07 Jun 2019


I woke up today to a tweet by a friend who disclosed how traumatized she was after seeing a graphic content online. She went on to advise people to include warnings when sharing graphic contents. I am sure many others can relate to her tweet and so do I.

Some weeks ago I stumbled on a very disgusting content on my Whatsapp stories and even though the poster had good intentions with the post, it still left me in absolute disgust all day. I’ve been meaning to write about “content warning” for some weeks now but my fight against procrastination isn’t fully won yet.

I try not to blame people for doing what they do, in this case – posting / sharing contents they find “share worthy” on social media. Not finding a content disturbing can often lead to an assumption that others might as well not. But what we fail to recognize is that those who will digest these contents are people with different lives, histories, and struggles that we are not privy to, and can’t always understand.

Social media platforms like Facebook and Twitter do their best to flag or attach content warnings to post containing graphic materials.

Facebook allows graphic violence in cases that raise awareness about issues. However, in such cases Facebook places a warning about graphic content and requires the viewer to be over 18 years of age or older. On adult nudity and sexual activity, it allows nudity if it’s to raise awareness, for educational or medical reasons. However, pictures must be in form of art or drawings.

Twitter always blurs graphic posts and issues a sensitivity warning asking if you’d like to view the post or not.

We must understand that these Social Media giants rely on artificial intelligence (AI) and reports from other users to detect these contents. It’s not 100% guaranteed that they’d detect all graphic contents posted on all their platforms, which means we need to understand and apply content and trigger warnings.

Content warnings are verbal or written notices that precede potentially sensitive content. These notices flag the contents of the material that follows, so readers, listeners, or viewers can prepare themselves to adequately engage or, if necessary, disengage for their own wellbeing.

Trigger warnings are a specific variety of content warning that attempt to forewarn audiences of content that may cause intense physiological and psychological symptoms for people with Post Traumatic Stress Disorder (PTSD) and other anxiety disorders. PTSD and other anxiety disorders are real mental health disabilities that have physical, emotional, and mental symptoms that are triggered by stimuli that recalls an individual’s experience of trauma. Individuals do not have control over what triggers them, but many have personal strategies they use to cope with triggers when they must be encountered. Those strategies generally work best when the trigger is expected and can be prepared for in advance of the encounter. Hence the importance of content or trigger warnings: they give people the forewarning necessary for them to make use of the strategies that will decrease the harmfulness of encountering triggering material. These warnings can be as simple as saying, “Warning! This post contains graphic contents”.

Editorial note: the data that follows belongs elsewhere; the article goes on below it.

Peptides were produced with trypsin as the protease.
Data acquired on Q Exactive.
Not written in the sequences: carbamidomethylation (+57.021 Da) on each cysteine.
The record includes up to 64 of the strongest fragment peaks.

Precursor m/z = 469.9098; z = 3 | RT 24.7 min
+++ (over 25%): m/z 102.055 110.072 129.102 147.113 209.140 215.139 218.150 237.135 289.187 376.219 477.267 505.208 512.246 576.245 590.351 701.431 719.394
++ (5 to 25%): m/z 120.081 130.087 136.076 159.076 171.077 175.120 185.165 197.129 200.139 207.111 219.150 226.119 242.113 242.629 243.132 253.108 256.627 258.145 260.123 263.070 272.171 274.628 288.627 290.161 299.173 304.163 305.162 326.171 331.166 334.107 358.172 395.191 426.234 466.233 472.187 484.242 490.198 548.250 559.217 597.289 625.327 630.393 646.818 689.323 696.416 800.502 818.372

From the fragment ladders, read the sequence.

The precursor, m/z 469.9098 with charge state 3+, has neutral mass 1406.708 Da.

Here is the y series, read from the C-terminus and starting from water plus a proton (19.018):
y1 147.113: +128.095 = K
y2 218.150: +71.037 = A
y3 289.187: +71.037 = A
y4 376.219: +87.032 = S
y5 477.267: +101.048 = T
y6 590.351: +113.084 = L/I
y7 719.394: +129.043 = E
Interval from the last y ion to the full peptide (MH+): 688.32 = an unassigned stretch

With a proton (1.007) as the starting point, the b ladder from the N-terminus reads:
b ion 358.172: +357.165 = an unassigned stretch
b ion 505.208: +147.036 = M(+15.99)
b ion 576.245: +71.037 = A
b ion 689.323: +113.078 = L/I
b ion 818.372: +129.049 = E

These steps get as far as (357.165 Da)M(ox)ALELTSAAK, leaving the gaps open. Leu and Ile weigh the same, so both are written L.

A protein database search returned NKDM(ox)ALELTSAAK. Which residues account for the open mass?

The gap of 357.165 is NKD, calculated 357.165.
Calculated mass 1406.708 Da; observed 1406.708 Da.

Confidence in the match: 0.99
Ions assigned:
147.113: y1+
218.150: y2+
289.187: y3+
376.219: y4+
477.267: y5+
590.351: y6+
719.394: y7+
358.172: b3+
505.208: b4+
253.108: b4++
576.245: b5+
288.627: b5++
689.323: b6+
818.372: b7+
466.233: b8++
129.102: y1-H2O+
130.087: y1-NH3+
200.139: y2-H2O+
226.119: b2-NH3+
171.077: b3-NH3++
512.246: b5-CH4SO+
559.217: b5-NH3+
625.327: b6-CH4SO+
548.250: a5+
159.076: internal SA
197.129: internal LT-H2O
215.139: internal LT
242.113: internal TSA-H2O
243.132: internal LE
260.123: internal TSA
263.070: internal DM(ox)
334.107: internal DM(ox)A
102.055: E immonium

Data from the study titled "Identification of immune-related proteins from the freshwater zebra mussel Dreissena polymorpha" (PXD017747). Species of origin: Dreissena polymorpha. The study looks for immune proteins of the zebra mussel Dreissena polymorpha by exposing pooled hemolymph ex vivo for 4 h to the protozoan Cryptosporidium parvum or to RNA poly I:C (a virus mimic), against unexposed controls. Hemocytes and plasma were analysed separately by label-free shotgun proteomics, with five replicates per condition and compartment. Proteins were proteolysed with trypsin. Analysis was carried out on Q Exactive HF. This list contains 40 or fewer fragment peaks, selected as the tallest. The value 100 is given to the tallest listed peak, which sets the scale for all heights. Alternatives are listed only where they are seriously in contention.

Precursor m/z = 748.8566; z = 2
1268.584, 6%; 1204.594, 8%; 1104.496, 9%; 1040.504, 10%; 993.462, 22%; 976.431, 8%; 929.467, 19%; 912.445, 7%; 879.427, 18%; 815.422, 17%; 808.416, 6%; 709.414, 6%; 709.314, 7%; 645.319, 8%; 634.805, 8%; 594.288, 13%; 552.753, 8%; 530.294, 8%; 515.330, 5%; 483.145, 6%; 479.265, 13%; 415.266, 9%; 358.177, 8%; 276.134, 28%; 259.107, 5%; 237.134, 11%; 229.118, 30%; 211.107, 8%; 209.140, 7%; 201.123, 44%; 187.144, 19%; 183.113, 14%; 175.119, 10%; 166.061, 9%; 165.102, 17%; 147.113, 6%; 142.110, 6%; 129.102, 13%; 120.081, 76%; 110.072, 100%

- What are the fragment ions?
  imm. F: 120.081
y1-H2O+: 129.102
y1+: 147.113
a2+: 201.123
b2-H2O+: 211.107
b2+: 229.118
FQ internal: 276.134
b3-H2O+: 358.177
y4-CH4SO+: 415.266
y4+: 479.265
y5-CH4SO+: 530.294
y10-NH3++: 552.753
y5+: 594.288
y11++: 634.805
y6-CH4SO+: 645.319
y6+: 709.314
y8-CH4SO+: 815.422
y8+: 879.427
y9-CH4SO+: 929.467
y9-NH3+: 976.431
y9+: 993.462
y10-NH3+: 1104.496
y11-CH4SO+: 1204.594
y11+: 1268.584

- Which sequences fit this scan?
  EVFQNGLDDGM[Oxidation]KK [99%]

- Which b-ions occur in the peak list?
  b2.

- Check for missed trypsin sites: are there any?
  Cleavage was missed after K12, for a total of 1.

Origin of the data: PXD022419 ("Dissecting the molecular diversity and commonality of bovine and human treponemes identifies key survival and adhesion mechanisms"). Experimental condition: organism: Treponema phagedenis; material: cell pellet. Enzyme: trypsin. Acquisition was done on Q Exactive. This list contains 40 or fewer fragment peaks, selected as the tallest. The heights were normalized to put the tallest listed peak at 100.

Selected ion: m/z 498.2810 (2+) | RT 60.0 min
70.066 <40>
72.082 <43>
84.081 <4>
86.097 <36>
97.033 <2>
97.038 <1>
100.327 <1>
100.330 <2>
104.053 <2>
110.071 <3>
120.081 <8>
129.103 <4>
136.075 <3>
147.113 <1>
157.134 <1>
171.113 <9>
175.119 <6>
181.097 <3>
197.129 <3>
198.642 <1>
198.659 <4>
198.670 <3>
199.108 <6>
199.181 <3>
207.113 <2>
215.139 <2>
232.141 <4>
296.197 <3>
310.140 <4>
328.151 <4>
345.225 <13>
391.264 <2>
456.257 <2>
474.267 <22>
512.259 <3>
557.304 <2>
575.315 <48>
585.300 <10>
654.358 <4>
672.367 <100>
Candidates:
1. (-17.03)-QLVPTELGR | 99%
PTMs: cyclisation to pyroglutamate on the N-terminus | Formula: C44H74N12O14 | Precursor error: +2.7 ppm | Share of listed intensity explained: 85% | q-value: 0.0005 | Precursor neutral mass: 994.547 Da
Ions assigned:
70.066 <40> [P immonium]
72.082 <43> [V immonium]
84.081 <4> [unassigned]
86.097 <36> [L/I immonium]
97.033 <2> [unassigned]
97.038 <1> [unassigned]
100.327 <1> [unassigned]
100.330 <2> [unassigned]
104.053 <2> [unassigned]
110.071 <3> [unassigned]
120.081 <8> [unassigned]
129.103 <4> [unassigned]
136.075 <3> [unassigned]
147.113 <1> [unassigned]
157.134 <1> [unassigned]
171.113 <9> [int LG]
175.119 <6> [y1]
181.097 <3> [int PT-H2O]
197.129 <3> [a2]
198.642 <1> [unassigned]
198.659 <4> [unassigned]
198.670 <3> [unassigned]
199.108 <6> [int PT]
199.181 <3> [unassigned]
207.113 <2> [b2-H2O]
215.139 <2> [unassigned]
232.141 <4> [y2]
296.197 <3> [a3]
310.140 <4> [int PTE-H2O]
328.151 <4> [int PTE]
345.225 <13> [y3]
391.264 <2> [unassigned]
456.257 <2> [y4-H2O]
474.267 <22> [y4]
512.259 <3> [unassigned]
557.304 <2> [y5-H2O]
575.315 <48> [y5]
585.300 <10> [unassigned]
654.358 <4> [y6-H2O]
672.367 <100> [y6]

I understand images and videos can be powerful tools to describe extremely difficult subjects. And digital cameras, smart phones and emerging storytelling tools make it easier than ever to share a dizzying array of news images but for the sake of diversity in lives, history, struggles, mental state and experiences, we just have to watch what we share online and give warnings when it’s necessary to share graphic contents.


Reference: https://medium.com/@godsonemeboanthony/why-you-should-use-content-warnings-when-sharing-graphic-contents-a92b11c22abd


Written by:- Anthony Emebo

Digital Skills Trainer, Lagos, Nigeria

Facebook: Godson-Emebo Anthony

Twitter: @emeboTony

Instagram: @tonyemebo

Leave a Reply

Your email address will not be published. Required fields are marked *